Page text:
Designing with Lighting
Great Rooms Start with Great Lighting
One basic rule of efficient lighting is to put light where you need it. However, to insure an attractive, comfortable lighting atmosphere, you must also think about balancing light. Create an effective spread of light through each room and also flowing between rooms. The best way to achieve this balance in a well-decorated room is to layer light sources. The first step to lighting design is to identify the main activity areas or the room's focal point or points. Any room with multiple focal points will be the most visually interesting and balanced. This is where the brightest layer of light should be directed.
The next step is a middle layer of light that provides interest in specific areas without detracting from focal points. The last layer fills in the background.
The first two layers are supplied by task and, or accent lighting, depending on what is being lit. The lower-level ambient lighting is usually indirect like that provided by wall sconces. The ratio of brightest light in the room to fill or ambient light should be 3 to 1 - at the most 5 to 1. More than this may provide drama and impact but will be uncomfortable for everyday living.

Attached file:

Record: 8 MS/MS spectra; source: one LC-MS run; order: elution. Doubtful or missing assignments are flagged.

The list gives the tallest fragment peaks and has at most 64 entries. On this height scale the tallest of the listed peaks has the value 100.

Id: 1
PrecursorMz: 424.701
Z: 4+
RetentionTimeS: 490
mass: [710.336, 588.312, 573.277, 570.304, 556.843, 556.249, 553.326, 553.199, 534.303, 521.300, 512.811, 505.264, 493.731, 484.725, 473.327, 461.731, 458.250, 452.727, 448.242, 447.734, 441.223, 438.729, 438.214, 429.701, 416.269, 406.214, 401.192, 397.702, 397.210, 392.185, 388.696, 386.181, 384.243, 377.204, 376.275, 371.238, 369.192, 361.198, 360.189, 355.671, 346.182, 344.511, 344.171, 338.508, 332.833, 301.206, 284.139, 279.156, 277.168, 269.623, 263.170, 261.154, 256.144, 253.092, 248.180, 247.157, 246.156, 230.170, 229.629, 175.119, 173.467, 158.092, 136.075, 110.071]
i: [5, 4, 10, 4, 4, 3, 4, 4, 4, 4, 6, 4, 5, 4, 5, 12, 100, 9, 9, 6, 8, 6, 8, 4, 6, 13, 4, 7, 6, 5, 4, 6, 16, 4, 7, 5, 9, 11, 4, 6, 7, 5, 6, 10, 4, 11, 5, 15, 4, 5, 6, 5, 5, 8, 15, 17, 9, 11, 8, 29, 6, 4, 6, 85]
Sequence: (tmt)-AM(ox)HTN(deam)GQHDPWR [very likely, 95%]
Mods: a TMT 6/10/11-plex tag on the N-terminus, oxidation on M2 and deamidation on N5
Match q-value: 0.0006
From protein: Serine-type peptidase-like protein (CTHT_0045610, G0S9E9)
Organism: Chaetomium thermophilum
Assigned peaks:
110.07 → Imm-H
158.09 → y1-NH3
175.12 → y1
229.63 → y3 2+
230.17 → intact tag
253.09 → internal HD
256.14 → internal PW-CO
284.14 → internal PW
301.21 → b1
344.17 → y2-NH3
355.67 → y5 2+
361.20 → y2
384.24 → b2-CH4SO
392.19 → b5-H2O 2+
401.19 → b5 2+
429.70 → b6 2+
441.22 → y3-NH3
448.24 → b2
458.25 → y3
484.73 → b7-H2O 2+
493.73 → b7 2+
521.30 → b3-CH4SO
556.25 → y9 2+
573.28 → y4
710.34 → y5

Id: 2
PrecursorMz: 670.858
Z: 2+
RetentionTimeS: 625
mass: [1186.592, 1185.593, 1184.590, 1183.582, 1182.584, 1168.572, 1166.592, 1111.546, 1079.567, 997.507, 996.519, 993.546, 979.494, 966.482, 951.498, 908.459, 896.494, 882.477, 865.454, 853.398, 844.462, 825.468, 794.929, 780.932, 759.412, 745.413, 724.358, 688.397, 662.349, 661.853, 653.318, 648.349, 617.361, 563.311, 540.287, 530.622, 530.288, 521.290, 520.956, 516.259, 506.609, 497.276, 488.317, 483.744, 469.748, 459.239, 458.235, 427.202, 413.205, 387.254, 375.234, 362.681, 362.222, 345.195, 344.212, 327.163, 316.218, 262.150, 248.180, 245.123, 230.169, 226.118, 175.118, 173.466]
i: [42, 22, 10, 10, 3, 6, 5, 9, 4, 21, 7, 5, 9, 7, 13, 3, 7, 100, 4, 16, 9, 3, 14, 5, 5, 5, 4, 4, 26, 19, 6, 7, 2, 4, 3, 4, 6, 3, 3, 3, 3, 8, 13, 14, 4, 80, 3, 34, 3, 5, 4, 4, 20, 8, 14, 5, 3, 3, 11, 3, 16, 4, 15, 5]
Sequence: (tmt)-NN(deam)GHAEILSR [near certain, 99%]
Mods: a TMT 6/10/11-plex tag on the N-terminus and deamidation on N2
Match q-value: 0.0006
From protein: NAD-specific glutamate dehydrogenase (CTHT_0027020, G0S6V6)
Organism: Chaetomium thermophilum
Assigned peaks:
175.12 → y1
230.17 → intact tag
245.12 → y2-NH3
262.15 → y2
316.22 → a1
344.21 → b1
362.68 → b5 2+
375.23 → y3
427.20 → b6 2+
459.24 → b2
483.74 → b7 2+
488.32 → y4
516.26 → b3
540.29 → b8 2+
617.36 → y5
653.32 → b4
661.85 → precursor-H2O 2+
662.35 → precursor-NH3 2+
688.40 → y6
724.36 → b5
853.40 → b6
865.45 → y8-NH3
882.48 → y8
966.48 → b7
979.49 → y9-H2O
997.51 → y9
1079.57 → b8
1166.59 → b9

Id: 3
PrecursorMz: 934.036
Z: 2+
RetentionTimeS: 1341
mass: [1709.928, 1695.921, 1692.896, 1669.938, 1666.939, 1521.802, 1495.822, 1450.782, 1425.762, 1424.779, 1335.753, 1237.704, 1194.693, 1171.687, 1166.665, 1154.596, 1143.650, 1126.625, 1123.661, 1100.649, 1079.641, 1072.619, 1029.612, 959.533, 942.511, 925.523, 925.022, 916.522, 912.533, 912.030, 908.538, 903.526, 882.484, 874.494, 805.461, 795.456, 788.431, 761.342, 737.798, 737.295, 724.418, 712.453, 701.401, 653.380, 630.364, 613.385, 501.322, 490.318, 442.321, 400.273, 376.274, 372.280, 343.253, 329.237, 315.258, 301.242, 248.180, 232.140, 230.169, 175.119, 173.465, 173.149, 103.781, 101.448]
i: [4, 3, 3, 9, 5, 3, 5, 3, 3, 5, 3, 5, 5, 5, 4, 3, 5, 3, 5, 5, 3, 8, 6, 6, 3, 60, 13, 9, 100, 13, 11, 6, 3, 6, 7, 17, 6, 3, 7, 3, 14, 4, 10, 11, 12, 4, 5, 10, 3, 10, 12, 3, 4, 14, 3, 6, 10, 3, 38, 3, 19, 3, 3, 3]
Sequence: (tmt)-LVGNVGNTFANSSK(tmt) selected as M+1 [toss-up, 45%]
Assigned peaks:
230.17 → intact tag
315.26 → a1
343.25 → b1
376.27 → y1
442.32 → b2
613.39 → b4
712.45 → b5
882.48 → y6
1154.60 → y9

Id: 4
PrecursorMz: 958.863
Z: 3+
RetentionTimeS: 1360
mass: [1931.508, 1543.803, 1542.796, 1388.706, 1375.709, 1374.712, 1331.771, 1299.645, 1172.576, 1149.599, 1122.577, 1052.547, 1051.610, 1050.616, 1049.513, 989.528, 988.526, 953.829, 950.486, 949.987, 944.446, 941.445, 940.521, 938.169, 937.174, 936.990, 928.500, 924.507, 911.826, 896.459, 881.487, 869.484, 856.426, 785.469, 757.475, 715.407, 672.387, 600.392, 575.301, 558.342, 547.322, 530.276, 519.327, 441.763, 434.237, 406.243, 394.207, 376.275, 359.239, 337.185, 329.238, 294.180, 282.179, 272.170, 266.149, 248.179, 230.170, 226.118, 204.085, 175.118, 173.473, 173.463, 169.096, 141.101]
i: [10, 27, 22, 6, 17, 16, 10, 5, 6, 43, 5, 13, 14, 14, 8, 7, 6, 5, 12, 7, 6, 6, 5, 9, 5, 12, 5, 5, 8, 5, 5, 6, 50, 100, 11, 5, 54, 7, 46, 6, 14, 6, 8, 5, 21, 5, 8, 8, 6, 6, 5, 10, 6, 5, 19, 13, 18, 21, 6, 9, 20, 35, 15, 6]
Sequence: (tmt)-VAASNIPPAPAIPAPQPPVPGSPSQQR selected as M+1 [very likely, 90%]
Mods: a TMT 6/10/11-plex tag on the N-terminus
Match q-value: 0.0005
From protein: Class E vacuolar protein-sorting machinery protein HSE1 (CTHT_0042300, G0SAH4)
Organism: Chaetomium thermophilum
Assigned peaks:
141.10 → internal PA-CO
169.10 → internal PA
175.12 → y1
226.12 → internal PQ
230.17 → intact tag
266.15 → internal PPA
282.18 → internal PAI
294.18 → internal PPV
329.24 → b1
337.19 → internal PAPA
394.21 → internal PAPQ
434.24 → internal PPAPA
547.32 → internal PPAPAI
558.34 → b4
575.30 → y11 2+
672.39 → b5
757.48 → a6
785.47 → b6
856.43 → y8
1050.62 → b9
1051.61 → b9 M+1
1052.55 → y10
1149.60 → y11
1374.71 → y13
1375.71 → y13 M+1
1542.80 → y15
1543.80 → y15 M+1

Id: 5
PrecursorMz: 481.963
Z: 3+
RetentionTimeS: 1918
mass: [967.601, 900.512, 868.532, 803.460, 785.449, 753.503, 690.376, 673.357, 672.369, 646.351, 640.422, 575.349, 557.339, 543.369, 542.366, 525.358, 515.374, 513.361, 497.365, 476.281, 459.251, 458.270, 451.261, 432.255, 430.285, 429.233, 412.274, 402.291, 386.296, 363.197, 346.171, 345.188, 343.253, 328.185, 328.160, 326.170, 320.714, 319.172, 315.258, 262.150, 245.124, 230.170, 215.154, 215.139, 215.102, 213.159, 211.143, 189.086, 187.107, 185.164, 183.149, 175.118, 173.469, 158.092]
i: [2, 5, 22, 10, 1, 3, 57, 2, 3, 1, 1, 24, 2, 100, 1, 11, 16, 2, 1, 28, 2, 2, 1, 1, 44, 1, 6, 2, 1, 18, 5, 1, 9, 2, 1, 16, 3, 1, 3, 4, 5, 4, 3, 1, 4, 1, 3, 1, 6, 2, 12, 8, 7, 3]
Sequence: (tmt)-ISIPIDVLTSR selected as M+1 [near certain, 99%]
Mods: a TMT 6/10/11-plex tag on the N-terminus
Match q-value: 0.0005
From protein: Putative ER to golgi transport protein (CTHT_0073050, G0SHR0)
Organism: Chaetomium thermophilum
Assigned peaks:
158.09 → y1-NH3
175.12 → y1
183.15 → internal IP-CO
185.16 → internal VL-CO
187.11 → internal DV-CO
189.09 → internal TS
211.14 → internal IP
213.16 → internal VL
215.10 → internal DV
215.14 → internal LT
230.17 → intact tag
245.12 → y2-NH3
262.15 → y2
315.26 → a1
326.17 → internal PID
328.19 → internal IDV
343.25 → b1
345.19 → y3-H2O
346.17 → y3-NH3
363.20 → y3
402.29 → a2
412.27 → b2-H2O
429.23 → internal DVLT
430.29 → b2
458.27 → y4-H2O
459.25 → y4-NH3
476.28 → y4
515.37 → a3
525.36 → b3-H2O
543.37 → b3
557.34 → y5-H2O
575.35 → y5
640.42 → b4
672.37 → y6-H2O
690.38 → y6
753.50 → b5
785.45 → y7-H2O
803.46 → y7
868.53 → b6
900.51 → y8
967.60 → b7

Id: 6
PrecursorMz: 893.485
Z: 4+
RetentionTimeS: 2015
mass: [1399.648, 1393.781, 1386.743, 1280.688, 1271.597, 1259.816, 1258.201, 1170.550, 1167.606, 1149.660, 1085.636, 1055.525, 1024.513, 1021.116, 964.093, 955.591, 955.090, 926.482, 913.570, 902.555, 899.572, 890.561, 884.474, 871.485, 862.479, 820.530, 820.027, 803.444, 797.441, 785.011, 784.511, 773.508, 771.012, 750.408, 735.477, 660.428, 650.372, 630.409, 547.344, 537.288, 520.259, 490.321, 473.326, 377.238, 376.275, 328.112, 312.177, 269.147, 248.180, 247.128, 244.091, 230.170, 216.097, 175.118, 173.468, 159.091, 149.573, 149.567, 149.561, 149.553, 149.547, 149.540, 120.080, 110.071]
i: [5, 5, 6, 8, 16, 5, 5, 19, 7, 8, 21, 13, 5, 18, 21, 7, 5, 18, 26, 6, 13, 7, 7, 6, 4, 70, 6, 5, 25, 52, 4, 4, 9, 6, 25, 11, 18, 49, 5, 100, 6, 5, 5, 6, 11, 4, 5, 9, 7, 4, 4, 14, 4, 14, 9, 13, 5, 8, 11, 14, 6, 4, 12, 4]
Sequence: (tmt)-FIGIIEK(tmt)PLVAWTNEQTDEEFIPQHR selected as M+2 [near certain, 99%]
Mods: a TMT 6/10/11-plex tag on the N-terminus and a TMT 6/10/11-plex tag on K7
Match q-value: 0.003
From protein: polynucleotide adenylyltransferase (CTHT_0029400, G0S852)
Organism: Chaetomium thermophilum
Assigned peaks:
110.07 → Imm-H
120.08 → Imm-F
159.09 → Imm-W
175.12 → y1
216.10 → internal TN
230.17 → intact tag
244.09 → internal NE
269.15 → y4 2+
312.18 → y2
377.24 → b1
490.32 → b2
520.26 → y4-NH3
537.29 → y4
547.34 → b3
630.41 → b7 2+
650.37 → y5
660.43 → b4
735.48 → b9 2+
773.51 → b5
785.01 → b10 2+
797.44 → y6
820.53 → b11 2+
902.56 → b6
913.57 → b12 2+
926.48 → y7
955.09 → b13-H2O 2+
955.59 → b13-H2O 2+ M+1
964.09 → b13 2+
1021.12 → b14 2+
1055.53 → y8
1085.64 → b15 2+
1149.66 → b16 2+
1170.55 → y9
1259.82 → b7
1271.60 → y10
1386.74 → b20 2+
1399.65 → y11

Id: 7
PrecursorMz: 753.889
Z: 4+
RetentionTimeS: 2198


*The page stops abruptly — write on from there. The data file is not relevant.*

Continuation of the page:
Once the essential layers are in place the decorative pieces can be added. Since the essential layers of task lighting are already in place you need not rely on your decorative pieces for light- lamps with dark or black shades, or chandeliers with dimmer switches are among the lighting options that can be added with this layer. Candles would also be considered at this stage.
Avoiding glareOne of the most important considerations in the placement of light fixtures is the glare they produce. Direct glare - as from a bare light bulb - is the worst kind. Always use the correct bulbs to avoid glare and also beware of reflected glare, light that bounces off of other objects into the eyes. Remember that light reflects off an object at the same angle as it strikes it. If the light source is at a 90% angle above the object that it strikes the glare will be reflected at 90% below the object. If the angle is too steep the light will create a "hotspot". The safe range is between 30% and 45% from vertical. A fixture placed directly above a flat, shiny surface can produce a veiled glare. A chandelier over a dining room table can have this effect. Placing other objects on the table can minimize this effect and help deflect the glare to a comfortable level. Dimmers can also help this effect.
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